Contractors who use concrete pumps on the jobsite can lower the incidence of a host of manual labor-related safety issues. For instance, concrete pumps have helped eliminate a countless number of back injuries by reducing the need for wheeling, raking and pulling concrete. Pumps also remove the need for stringing together chutes, helping to do away with sprained wrist and shoulder injuries. But to keep your people productive, certain safety practices should be observed when using a concrete pump. Industry and association professionals have shared with us the top safety issues for concrete boom pumps and trailer pumps to help you keep safe while pumping.
Boom pump safety
Power lines are a major concern when using a concrete boom pump, says Christi Collins, executive director for the American Concrete Pumping Association (ACPA), and Chris Hotz of SS&L, Inc. in Omaha, Neb.
Collins says a boom coming in contact with power lines is the number one cause of fatal accidents when using a concrete pump. The ACPA says placing booms should never be operated within 17 feet of working power lines; this is known as the danger zone.
Whether a contractor owns or rents the pump, he needs to be aware of any power lines near the jobsite and inform the pump operator and workers on site of the presence and location of these lines. Everyone on the jobsite should be trained on power line and electricity safety, where the danger zone is, and the purpose of the danger zone.
Collins says when power lines are present a spotter should monitor the movement of the boom and warn the operator away from the danger zone. ?You should never boom over power lines even if it could remain 17 feet away,? Collins adds.
ACPA publishes safety bulletins for boom pump safety, and one of those bulletins focuses specifically on the issue of hose whipping.
?Hose whipping is caused by air that is trapped in the delivery line,? Collins says. When this air is released the end of the hose can whip and cause injury to workers in the area.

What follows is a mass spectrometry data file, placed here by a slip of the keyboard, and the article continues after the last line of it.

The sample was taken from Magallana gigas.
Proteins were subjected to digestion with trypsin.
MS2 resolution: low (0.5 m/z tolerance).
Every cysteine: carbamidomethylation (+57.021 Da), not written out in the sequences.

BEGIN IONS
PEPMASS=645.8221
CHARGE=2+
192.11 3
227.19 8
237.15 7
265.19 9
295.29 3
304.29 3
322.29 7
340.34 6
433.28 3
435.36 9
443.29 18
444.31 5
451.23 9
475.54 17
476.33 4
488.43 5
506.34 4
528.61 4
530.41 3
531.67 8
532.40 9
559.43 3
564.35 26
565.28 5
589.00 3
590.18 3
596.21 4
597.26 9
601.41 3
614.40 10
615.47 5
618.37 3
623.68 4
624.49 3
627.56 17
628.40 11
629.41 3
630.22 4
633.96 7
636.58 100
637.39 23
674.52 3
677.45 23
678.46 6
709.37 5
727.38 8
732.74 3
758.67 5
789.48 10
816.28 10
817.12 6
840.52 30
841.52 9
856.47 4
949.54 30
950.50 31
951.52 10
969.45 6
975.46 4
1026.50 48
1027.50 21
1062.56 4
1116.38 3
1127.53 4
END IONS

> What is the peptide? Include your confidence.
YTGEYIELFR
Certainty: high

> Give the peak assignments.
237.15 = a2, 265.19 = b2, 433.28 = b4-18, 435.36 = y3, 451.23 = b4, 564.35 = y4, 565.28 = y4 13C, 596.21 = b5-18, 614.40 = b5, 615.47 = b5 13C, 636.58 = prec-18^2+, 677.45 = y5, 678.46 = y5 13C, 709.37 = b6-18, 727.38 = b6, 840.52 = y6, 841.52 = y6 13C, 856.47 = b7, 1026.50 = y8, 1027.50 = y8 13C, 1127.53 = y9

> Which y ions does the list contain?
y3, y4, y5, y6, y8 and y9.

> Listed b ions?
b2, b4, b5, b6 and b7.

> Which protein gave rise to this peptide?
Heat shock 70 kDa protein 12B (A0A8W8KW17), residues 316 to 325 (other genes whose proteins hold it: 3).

It is important to note that air in the delivery system itself is not a hazard. When that air becomes compressed it stores energy, and that is where the risk of hose whipping comes into play.
It is hard to predict exactly when and if hose whipping will occur. ?All personnel should remain a prudent and reasonable distance from the discharge hose when restarting after moving, priming, when air has been introduced into the delivery line, or when a blockage is encountered,? Collins says.
Hose whipping is a danger to anyone within the end-hose movement area, which the bulletin defines as ?the area within the radius of the last flexible (non-steel) piece of delivery system.?
The best way to prevent unnecessary hose whipping accidents is to make sure all the workers are communicating well. In addition, only single-ended hoses should be used on the discharge.
Another safety issue that needs to be monitored when working with boom pumps is tip overs, which are typically caused by outriggers not having enough cribbing or surface area to properly support the unit or allow the outriggers to fully extend, Collins says.
She adds that a contractor needs to be aware of more than just the size of the area. ?The contractor should remove all debris from the set up area and make sure the area is level,? Collins says. Hidden voids or excavations should be clearly marked. It is also essential to make sure the ground conditions can handle the maximum force exerted by the outriggers, Collins adds.
In 2005, the ACPA published a safety bulletin on outriggers. The bulletin suggests that before pumping, the operator should slowly extend the boom over each outrigger. This allows a contractor to see if the outrigger is sinking into the ground, which could cause the unit to tip.
Trailer pump safety
When it comes to using a trailer pump, there are similar and unique safety concerns compared to using a boom pump. Hose whipping is common to both types of pumps. Trailer pumps, like boom pumps, carry a lot of force and the hose can surge and whip if there is a blockage.